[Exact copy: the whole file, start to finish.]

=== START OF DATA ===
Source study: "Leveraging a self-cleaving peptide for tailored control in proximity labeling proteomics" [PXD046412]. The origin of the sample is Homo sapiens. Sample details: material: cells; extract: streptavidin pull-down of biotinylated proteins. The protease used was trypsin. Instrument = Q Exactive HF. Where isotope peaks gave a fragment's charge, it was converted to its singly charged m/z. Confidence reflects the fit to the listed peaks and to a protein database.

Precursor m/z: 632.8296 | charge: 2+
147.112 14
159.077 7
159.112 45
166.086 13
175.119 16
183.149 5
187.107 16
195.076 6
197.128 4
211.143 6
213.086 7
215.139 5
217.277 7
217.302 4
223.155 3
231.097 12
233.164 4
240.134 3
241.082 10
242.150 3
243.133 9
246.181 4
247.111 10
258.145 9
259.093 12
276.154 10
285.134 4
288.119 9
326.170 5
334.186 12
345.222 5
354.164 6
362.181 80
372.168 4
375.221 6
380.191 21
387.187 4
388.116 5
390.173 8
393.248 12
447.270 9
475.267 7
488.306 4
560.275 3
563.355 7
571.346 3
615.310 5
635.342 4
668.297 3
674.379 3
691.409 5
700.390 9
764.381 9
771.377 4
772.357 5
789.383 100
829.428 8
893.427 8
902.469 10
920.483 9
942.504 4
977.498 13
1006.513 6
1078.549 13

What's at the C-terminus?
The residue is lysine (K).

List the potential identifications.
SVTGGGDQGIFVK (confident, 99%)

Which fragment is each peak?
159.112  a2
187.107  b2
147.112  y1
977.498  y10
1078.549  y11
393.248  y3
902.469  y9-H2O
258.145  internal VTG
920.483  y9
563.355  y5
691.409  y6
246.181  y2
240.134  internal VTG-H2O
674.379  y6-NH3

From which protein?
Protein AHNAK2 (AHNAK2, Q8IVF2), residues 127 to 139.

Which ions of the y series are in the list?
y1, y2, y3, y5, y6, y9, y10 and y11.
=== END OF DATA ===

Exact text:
Source study: "Leveraging a self-cleaving peptide for tailored control in proximity labeling proteomics" [PXD046412]. The origin of the sample is Homo sapiens. Sample details: material: cells; extract: streptavidin pull-down of biotinylated proteins. The protease used was trypsin. Instrument = Q Exactive HF. Where isotope peaks gave a fragment's charge, it was converted to its singly charged m/z. Confidence reflects the fit to the listed peaks and to a protein database.

Precursor m/z: 632.8296 | charge: 2+
147.112 14
159.077 7
159.112 45
166.086 13
175.119 16
183.149 5
187.107 16
195.076 6
197.128 4
211.143 6
213.086 7
215.139 5
217.277 7
217.302 4
223.155 3
231.097 12
233.164 4
240.134 3
241.082 10
242.150 3
243.133 9
246.181 4
247.111 10
258.145 9
259.093 12
276.154 10
285.134 4
288.119 9
326.170 5
334.186 12
345.222 5
354.164 6
362.181 80
372.168 4
375.221 6
380.191 21
387.187 4
388.116 5
390.173 8
393.248 12
447.270 9
475.267 7
488.306 4
560.275 3
563.355 7
571.346 3
615.310 5
635.342 4
668.297 3
674.379 3
691.409 5
700.390 9
764.381 9
771.377 4
772.357 5
789.383 100
829.428 8
893.427 8
902.469 10
920.483 9
942.504 4
977.498 13
1006.513 6
1078.549 13

What's at the C-terminus?
The residue is lysine (K).

List the potential identifications.
SVTGGGDQGIFVK (confident, 99%)

Which fragment is each peak?
159.112  a2
187.107  b2
147.112  y1
977.498  y10
1078.549  y11
393.248  y3
902.469  y9-H2O
258.145  internal VTG
920.483  y9
563.355  y5
691.409  y6
246.181  y2
240.134  internal VTG-H2O
674.379  y6-NH3

From which protein?
Protein AHNAK2 (AHNAK2, Q8IVF2), residues 127 to 139.

Which ions of the y series are in the list?
y1, y2, y3, y5, y6, y9, y10 and y11.